After we finished the walk we headed back to Lars’s flat and then it was time to go by train to Berlin Mitte again.

This was because when looking for the bakery Zeit for Brot (as I fancied one of their Schnecke) Klaus had been looking over my shoulder and seen a place called “Organisierte Waffenhandel” which means “organised arms trafficking”. Which seemed an odd thing to have listed on Google. Then we looked closer… it was “Waffelhandel” (waffles, not weapons). This tickled us so we thought we really should go!

So we took the train to Alexanderplatz and then walked to near Rosa-Luxemburg Platz.

It was really busy around here with loads of tourists. We had a look in the Hackescher Höfe before walking with the crowds to the Waffelhandel.

We found a table and sat there for what felt like 15 minutes. No-one came to take our order but other people were receiving their waffles. There was no QuickCode or anything on the table. In the end I walked the two steps to the counter and asked if we had to order there – the lady said yes, and pointed to some screens high up which showed the menu. She could have told us, we were sitting just a metre from her!

It’s hard to choose your food when it’s just individual photos on rolling screens with occasional adverts for other things interspersed but I chose a banana waffle.

Klaus had one with rum (I think).

They came quickly and were nice but they were just like waffles you could make at home – and the waffles and drinks cost over 20€. So overpriced then.

The ceiling was interesting – it had lots of hanging waffle plates.

It turns out the company running this, Cloer, is the company that made most of the waffle machines in Germany for ages. I remembered we had an old waffler from Germany when I was young (which I expect my mother still. has!) so I texted her to ask her if it was a Cloer. She said she didn’t know the brand but that didn’t ring a bell; Klaus had been almost willing to put money on it that it was a Cloer.

The next plan was to walk to Zeit for Brot. We had no room for a giant Schnecke but I could buy one for us to eat later.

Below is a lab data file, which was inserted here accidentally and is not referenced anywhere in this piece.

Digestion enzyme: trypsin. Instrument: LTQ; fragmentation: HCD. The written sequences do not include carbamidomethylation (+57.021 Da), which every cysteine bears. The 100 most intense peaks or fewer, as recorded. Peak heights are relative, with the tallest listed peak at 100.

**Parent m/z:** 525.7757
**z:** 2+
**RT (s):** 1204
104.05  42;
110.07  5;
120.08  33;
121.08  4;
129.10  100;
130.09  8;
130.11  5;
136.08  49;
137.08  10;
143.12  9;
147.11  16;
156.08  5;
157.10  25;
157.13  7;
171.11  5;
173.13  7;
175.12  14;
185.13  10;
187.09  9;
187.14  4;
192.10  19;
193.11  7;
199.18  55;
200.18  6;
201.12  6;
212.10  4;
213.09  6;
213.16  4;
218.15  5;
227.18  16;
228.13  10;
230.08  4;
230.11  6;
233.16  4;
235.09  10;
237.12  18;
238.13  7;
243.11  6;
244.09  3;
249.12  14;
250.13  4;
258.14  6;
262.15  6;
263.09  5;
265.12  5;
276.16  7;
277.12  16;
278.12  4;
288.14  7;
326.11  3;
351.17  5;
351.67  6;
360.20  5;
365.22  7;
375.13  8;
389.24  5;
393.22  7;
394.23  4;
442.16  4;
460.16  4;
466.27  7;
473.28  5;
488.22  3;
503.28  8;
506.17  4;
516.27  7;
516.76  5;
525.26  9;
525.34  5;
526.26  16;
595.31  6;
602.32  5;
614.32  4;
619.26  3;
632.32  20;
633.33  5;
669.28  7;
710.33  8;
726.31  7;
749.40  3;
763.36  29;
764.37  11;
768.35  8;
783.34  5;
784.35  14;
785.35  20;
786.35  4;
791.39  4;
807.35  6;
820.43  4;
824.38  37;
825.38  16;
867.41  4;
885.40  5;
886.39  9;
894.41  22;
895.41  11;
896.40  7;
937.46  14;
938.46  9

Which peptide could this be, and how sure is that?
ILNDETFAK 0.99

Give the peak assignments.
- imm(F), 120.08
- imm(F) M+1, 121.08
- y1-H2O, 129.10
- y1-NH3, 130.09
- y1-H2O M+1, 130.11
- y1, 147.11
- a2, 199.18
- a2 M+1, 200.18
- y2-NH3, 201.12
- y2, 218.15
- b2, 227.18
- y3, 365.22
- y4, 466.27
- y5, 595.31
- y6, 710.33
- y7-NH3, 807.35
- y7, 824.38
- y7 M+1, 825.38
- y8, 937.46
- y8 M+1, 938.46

I carried this package in my rucksack for the rest of the day.

We walked further north – I wanted to nose in some of the vintage/charity shops in Prenzlauer Berg. We looked in a few but I didn’t find any bargains. Once we arrived at Schönhauser Allee we realised we were both pretty tired from walking (we had done about 12km already that day) so hopped on the train to go back to Westend.

Once there we shared the Schnecken,..

That evening we went to a local Italian restaurant which was very nice. We had originally planned to travel home on the Saturday but as we weren’t paying anything for our accommodation at Lars’s and were having a nice time we decided to stay until Sunday morning.

We packed up everything Sunday morning after taking Poppy for a walk around the local roads (no exciting lake trip for her this time!) and drove home, stopping once at Café im Schafstall in Bardeleben. Dogs were allowed too, which was a bonus. I had a nice slice of cake and a tea.

We had a good journey back and Poppy was pleased to see Gudula when we got in.

We had left a note to Lars that we would like to take him out to dinner to say thankyou and were able to do that just two weeks later when he came to Kempen for five days to look after the two foster boys as his parents were on holiday.

Honeymoon #20 – Innsbruck

Somewhat surprisingly the next weekend we were off on another honeymoon.

Klaus had originally booked the Friday off work as he had some overtime to use up. The following week he would be at the SPS Messe in Nürnberg, but before that he needed to be in Innsbruck on the Monday morning to be at the defence of a master thesis from someone who his company had supported. Klaus would represent the company.

Innsbruck is a very long way from here, so I suggested we make a weekend of it – travelling there on the Friday (after I finish work). I would get the train home on the Monday as he would be going to Nürnberg after the thesis thing was finished. I originally thought I would get the train from Nürnberg but it was very unclear what time we might get there and I had to pre-book a specific train. I decided to get the train from Innsbruck and was able to find a good connection from there with just two changes (Innsbruck to München, München to Düsseldorf on the ICE train and then Düsseldorf to Kempen) which cost 78€.

I left my car at work so I could get back from the station on Monday evening and Klaus collected me from work on Friday lunchtime. We had decided not to drive all the way to Innsbruck that day but first to visit his father in Mannheim and then to drive a couple of hours further and then check into a Travelodge or something.

That Friday was “St Martin”, a big event in Kempen for which a Weckmann is baked. This is special sweet bread with a blobby silhouette which is vaguely man-shaped and with a pipe on his chest and can have currants and almonds and an icing topping – you eat it with butter too. I had decided we would take one to Klaus’s father and have one for ourselves so my colleague picked them up for me on the way to work (and two for us to share at work).

At 10:00 we had our tea break with a third of a Weckmann each.

The day was really busy so I was working hard right up to when Klaus arrived. We headed off, knowing we would probably hit some Friday afternoon traffic on the way to Mannheim – which indeed we did, a holdup where we counted about 14 fire engines, 3 ambulances and 3 police cars going past us. When we got to the area it appeared to be a relatively minor fender bender and all the firefighters were standing around chatting.